Hard-driving toy designer Christy is determined to impress her potential Jewish client David that she’s the right woman for the job. She enlists the help of Jewish history teacher Jonathan who (can you believe it?) needs to learn all about Christmas to impress the family of his new girlfriend. And they have just eight days to learn each other’s wild traditions! It’s extremely silly that Christy knows nothing about Hanukkah, and even sillier that Jonathan somehow never learned anything about Christmas — but it’s all thoroughly well-intentioned, and hopefully a good step toward representing different faith and holiday traditions in these movies without being quite so on-the-nose.

Christmas Ever After (2020)

Disability representation is another new frontier in made-for-TV holiday movies (it’s not stellar across media more generally). Tony winner (and wheelchair user) Ali Stoker plays Izzi, a novelist with writer’s block who finds inspiration — and romance! — at a snowbound B&B. The tone is one of complete acceptance, with almost no discussion of the character’s disability, and accessibility treated as the norm. There’s a bit of a fantasy in that aspect of it, but it’s a dream worth having.

Jingle Jangle: A Christmas Journey (2020)

This one’s a little different, both in style and in pedigree. It’s a straight-up fantasy (rather than the more traditional romantic variety) with a toymaker inventing a living matador fighting for his right to individuality. The pedigree includes playwright David E. Talbert in the director’s chair and a nearly all-Black cast that includes Forest Whitaker, Keegan-Michael Key, and Anika Noni Rose, all having a lot of fun in the colourful (and musical!) adventure.

Where to stream: Netflix

The Christmas House (2020)

This was Hallmark’s first-ever LGBTQ+ -friendly holiday movie, released all the way back in…2020. In the charitable spirit of the season, we’ll applaud the network for finally getting around to inviting the gays over for Christmas (as if straight people even watch these movies). Just the year before, the network came under fire for bowing to pressure and pulling a series of wedding commercials that included a pair of kissing brides, so we’ll consider this cute movie, about a Christmas family gathering including a gay couple waiting for word on a planned adoption, an apology. The Christmas House 2: Deck Those Halls is coming later in December of this year.

Feliz NaviDAD (2020)

Like approximately 40% of protagonists at the outset of these holiday movies, David Morales (Mario Lopez) hates Christmas. The high school principal, widower, and single dad moonlights as a delivery driver during the season just to avoid having anything to do with yuletide cheer. His meddling family and the quirky musician on his route are all determined to make sure that he gets somma dat sweet holiday spirt…and also a girlfriend.

Let It Snow (2019)

Not to be confused with Hallmark’s 2013 Let It Snow, which is also a Christmas movie but not particularly (or at all) diverse. Nor is this isn’t the 2020 snowboarding horror movie of the same name — not much margin for error when you’re hunting for this one, being the point. Based on a novel by Maureen Johnson, John Green, and Lauren Myracle that intertwines three distinct stories, the movie involves a large and diverse cast of characters figuring into holiday romances both straight and gay, all taking place in the same small town.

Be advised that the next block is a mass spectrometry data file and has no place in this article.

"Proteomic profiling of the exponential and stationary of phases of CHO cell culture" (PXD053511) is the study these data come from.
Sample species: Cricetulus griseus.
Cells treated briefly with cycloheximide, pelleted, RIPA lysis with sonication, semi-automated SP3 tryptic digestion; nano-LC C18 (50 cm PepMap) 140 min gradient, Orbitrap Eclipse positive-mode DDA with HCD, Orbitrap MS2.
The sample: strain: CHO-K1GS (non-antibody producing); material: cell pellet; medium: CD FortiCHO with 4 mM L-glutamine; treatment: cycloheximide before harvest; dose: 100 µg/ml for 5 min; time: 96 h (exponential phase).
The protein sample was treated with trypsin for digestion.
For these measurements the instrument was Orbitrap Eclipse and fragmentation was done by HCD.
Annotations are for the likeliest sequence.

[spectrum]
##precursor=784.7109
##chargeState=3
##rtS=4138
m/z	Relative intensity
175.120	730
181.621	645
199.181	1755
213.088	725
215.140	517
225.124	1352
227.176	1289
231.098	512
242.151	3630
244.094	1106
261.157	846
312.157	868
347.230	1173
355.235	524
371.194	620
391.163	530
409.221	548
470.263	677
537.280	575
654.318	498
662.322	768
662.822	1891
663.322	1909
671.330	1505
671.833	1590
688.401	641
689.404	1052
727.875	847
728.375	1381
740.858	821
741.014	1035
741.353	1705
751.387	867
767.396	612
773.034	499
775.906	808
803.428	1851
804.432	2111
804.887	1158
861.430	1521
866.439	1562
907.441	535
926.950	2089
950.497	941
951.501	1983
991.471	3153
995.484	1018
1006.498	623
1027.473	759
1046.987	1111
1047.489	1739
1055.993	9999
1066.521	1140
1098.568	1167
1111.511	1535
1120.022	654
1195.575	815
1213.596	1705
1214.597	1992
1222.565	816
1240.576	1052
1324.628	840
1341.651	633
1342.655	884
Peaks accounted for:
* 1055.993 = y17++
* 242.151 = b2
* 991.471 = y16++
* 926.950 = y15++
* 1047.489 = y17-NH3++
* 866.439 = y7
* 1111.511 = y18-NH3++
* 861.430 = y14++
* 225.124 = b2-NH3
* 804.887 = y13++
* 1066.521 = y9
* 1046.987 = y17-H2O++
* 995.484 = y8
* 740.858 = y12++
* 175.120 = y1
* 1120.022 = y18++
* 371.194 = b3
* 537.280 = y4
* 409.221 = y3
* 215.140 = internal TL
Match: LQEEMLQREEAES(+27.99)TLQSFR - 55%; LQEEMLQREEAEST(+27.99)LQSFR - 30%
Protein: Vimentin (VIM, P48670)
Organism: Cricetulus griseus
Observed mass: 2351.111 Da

Where to stream: Netflix

The Christmas Setup (2020)

The innovation here is, obviously, that the Canadian-American production involves actors of mixed nationalities involved in a highly taboo Canadian/American romance. They’re also, very charmingly, husbands in real life. Ben Lewis plays a hard-driving business something-or-other who returns home to visit his energetic, meddling mum (Fran Drescher) and meets Blake Lee, who forces him to reconsider an upcoming transfer to the London office while encouraging him to fight to save a local landmark. It’s all deeply cute.

Where to stream: Foxtel Go

Operation Christmas Drop (2020)

Congressional aide Erica Miller (Kat Graham) drops everything for a mission to visit a beachside Air Force base — and find reasons to defund it. She clashes with the studly pilot assigned to escort her around, who is particularly involved in one of the base’s pet projects: an annual airdrop of supplies and gifts to various Micronesian Islands. You know where this is all going, but that’s part of the fun.

Where to stream: Netflix

You Light Up My Christmas (2019)

Kim Fields (The Facts of Life, Living Single) returns to her hometown to discover that her family’s Christmas Light Factory is on its last legs (the idea of an American company making Christmas lights in the US in 2019 is probably the most fantastical of any of the films on this list). Which is as good a set-up for one of these movies as you’re likely to find. Adrian Holmes plays love interest Ben, and Fields’ Facts of Life costars pop in to help save the business, and Christmas.

Ghosting: The Spirit of Christmas (2019)

It’s a little hard to take the movie’s don’t-text-and-drive message too seriously, given the charmingly comedic repercussions for our lead character, who is killed at the outset — but this one came out around the same time as Last Christmas, so it was a good year for absolutely bonkers holiday movies. Turns out, she had unfinished business with the guy whose text caused the crash, and she enlists her best friend to help her deal with it. Not only does the movie feature a cast that’s largely Black and Asian-American, there’s also a gay subplot. (Seriously, though, don’t text and drive.)

Merry Liddle Christmas (2019)

Kelly Rowland produced and stars in the first of what became a series (the third was just released), making her the head of the Christmas movie equivalent to the Marvel Cinematic Universe. Here, she plays Jacquie Liddle, a tech entrepreneur who’s got it all together until her incredibly messy family shows up for Christmas. Still, she’s determined to put together a marketing video that shows her vision of a perfect Christmas, which goes about as well as you can imagine. Complicating things further is her hot new neighbour Tyler. Like Jacquie herself, the whole movie is a bit more impressively put together than the standard quickie Christmas movie, with a competence and charm that’s made those sequels welcome indeed.